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WIREs Nanomed Nanobiotechnol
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Nanogenomics in medicine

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Abstract This review presents the status of technological developments of nanogenomics and its applications to medicine. Even if particular emphasis is placed on what has been accomplished in our laboratory in the last few years in the area of genes microarrays, significant reference to the recent activity of numerous other groups can be found in Refs 1,2 WIREs Nanomed Nanobiotechnol 2010 2 59–76 This article is categorized under: Nanotechnology Approaches to Biology > Nanoscale Systems in Biology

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Nanogenomic diagnostics.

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Gene–APA and protein–APA linkage via Poly‐L‐Lysine (right) and FIB system images of cross‐sectional morphologies of the microarray spot, resulting at the end of photolithographic microstructuring technique and 2‐step anodization process (left).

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Interaction network for genes distinguishing lymphoma from normal T cells. Subnetwork connecting the four leader genes which are “neutral” according to their expression pattern are shown with a dotted line.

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Classification probabilities of individual patients by predictive analysis of microarray (PAM) based on the 343 differentially expressed genes between operationally tolerant kidney graft recipients (TOL) and patients with chronic rejection (CR). Each patient sample is shown by a bar, as labeled in the X‐axis. The color codes indicate the probability (0–1, as indicated in Y‐axis) that the sample belongs to TOL (red) or CR (green). (a) Cross‐validated probabilities on the 8 TOL and 18 CR that were used to set up the 2‐class (TOL/CR) classification algorithm. Among the 26 patients, 5 samples (CR013, CR014, TOL01, TOL06, and TOL08) were misclassified. (b) Using the PAM algorithm defined with 8 TOL and 18 CR patients, 7 serially harvested samples (4 TOL and 3 CR) at a time interval of more than 1 year after the first sample were classified. The algorithm correctly classified all samples, with a probability of 100% for TOL and 92.0% for CR. (Reprinted with permission from Ref 35. © 2008, Wiley‐Liss, Inc., a subsidiary of John Wiley & Sons, Inc).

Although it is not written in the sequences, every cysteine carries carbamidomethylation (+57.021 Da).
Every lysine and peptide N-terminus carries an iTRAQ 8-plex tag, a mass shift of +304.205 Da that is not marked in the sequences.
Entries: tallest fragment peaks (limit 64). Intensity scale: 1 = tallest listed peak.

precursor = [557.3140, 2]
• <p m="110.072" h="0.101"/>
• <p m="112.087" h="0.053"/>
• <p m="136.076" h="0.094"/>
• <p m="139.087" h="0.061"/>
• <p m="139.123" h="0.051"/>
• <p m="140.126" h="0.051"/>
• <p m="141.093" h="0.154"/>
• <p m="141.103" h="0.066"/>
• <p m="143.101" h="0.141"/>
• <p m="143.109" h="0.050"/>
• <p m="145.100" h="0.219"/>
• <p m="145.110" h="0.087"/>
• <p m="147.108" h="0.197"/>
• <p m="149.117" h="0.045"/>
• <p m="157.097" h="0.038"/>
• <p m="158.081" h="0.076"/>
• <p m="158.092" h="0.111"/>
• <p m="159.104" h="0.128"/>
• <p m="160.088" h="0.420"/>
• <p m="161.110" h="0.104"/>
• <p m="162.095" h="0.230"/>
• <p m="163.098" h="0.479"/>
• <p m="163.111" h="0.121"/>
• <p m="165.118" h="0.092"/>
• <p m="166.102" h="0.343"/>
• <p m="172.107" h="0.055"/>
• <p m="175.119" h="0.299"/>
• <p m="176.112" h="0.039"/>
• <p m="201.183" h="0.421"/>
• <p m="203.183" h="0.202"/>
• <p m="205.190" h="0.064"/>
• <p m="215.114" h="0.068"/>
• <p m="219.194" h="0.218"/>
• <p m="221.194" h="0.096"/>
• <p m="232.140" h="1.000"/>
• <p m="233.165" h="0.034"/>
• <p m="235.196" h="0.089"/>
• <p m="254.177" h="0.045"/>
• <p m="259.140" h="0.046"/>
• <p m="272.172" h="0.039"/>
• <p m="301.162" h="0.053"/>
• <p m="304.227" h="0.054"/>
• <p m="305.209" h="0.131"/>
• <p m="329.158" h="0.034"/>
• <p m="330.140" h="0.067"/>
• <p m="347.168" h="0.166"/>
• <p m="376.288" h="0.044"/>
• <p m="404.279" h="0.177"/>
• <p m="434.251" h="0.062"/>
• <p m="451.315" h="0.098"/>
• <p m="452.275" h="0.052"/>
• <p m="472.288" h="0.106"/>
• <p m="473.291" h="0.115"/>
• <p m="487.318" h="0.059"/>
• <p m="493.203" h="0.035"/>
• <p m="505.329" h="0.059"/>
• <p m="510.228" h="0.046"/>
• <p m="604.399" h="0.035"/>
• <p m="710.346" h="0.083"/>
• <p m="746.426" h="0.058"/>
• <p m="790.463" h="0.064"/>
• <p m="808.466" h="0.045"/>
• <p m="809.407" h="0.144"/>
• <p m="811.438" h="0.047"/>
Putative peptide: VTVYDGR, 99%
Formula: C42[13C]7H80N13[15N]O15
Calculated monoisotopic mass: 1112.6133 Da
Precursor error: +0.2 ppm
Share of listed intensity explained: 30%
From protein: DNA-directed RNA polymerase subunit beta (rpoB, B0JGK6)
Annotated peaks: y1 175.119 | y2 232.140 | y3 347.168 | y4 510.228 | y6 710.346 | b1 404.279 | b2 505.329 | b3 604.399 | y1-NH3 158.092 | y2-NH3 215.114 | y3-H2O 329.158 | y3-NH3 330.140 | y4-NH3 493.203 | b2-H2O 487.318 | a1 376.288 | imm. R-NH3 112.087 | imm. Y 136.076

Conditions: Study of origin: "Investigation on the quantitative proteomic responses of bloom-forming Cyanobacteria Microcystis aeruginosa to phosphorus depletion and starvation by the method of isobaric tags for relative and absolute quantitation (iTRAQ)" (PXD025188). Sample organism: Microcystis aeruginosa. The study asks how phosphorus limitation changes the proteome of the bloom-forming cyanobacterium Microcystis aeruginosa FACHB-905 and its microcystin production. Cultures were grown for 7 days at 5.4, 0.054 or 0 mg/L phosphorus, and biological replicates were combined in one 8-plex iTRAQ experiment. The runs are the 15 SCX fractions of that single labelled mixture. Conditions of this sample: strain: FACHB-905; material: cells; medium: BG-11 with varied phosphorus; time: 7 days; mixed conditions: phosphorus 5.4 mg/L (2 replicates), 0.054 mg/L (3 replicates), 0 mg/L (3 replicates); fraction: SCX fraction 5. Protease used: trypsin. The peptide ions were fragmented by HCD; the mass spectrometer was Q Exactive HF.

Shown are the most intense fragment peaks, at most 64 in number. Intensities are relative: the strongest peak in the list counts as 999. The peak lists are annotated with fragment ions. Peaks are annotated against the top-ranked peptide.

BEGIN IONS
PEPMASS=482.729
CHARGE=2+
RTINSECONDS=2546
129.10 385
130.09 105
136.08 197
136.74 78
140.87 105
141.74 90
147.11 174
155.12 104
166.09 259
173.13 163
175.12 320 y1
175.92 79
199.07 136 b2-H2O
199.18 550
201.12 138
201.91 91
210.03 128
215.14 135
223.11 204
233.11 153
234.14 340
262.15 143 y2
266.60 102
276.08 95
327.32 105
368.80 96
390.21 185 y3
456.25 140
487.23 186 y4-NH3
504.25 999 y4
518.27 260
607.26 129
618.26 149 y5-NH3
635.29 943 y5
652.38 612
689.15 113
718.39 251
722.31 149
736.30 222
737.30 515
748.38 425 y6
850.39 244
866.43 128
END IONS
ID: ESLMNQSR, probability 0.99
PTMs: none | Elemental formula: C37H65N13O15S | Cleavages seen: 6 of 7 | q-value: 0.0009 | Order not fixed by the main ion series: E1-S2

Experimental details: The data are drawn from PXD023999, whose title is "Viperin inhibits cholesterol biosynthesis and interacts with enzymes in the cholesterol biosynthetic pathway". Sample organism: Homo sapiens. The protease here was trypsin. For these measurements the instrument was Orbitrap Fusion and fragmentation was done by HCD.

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Complete interaction map “no textmining” interaction map calculated for the “Class 1” reliable genes and filtered by (CR‐TOL) amplitude, as obtained from the new fullchip microarray datasets (see Ref 7, for their names and ranking according to their number of interactions). (Reprinted with the permission from Ref 7 © 2008, Wiley‐Liss, Inc., a subsidiary of John Wiley & Sons, Inc).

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Genes from the “fullchip” plotted according to their tolerance or rejection propensity, i.e., difference in expression in log scale between genes from operationally tolerant kidney graft recipients (TOL) and genes from patients with chronic rejection (CR), with the 56 SAM‐identified genes marked. Arrows indicate genes included in the 56 gene dataset but possibly unable to discriminate rejection/tolerance. Lines indicate thresholds used in selecting genes for “pro‐tolerance” and “pro‐rejection” leader gene calculations. (Reprinted with the permission from Ref 7. © 2008, Wiley‐Liss, Inc., a subsidiary of John Wiley & Sons, Inc).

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Final map of interactions among eight high‐ranking genes in cell cycle of human T lymphocytes and their neighbors. (Reprinted with the permission from Ref 24. © 2006, Wiley‐Liss, Inc., a subsidiary of John Wiley & Sons, Inc).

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Top—percentages of classes of genes belonging to the four categories with respect to reliabilities in the old “fullchip” raw dataset. Bottom—the same values (green) compared to fractions (%) of genes not adhering to the HGNC nomenclature (“bad”) in each genes with respect to total “bad” genes. Left—CR data. Right—TOL data. CR dataset consists of 42 samples in total and 6864 genes, while TOL dataset consists 28 samples in total and 6864 genes. Reliability is given by the percentage of proven expression data by GENEPIX in such genes for 70 microarray samples. (Reprinted with the permission from Ref 7. © 2008, Wiley‐Liss, Inc., a subsidiary of John Wiley & Sons, Inc).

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Relations between the genes induced during lymphocyte activation according to gene–gene interaction (induction or suppression). (Reprinted with the permission from Ref 10. © 2006, Wiley‐Liss Inc., a subsidiary of John Wiley & Sons, Inc).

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